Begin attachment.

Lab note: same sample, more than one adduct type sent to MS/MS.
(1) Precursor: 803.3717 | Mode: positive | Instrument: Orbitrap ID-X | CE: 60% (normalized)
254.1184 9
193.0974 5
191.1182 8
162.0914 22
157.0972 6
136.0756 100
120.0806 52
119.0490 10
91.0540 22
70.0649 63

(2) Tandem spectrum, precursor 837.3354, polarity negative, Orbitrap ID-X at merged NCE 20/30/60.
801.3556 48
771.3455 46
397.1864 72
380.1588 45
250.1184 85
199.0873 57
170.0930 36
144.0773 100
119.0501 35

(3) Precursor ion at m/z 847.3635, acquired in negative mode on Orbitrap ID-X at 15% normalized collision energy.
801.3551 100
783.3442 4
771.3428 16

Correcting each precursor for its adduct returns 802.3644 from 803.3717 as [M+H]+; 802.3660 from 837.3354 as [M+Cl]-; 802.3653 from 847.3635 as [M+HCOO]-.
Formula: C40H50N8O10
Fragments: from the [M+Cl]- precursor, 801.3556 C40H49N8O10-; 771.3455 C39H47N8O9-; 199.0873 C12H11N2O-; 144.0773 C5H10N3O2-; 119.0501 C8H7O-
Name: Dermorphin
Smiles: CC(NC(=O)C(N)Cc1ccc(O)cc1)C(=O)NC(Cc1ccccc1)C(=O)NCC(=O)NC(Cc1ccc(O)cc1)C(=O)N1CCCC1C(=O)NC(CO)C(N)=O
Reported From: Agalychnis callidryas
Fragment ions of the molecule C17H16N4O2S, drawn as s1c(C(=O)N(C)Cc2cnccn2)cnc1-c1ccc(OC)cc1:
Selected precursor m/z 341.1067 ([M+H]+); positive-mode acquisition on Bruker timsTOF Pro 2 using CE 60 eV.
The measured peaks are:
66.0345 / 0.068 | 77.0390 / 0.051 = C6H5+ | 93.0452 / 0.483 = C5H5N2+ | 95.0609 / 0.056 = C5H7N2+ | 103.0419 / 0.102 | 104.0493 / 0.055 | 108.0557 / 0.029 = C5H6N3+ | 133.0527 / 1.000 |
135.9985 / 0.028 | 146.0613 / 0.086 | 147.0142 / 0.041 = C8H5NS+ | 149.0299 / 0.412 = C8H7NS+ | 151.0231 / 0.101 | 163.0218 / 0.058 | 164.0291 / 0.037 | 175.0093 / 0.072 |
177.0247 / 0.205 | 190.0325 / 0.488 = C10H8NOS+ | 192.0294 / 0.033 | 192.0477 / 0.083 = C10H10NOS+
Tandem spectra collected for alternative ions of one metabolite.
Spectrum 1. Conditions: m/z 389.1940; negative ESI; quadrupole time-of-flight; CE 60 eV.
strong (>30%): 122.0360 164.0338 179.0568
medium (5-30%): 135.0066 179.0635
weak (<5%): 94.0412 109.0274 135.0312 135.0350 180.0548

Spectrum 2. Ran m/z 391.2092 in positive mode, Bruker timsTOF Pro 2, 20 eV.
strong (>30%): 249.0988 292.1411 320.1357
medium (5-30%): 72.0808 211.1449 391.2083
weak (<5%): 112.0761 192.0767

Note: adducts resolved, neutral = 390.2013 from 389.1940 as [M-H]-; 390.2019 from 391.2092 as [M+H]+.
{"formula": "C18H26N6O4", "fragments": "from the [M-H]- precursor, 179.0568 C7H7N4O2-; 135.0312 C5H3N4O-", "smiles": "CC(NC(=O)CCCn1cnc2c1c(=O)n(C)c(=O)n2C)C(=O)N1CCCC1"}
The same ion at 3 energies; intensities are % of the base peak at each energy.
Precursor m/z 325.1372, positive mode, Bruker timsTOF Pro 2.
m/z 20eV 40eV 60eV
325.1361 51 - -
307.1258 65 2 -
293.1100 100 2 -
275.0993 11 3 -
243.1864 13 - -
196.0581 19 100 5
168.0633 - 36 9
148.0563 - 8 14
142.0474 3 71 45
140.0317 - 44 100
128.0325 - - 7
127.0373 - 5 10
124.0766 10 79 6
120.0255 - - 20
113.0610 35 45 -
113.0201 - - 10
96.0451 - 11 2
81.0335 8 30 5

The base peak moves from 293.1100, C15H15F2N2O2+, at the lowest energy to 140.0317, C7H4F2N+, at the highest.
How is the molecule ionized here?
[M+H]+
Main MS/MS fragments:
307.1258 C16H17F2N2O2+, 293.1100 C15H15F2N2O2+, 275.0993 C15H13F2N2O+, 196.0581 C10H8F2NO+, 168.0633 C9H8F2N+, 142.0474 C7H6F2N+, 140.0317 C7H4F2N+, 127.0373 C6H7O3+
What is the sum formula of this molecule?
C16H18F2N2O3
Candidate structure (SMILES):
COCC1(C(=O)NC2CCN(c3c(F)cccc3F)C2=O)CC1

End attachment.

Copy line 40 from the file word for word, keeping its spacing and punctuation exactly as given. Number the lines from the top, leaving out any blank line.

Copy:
Spectrum 1. Conditions: m/z 389.1940; negative ESI; quadrupole time-of-flight; CE 60 eV.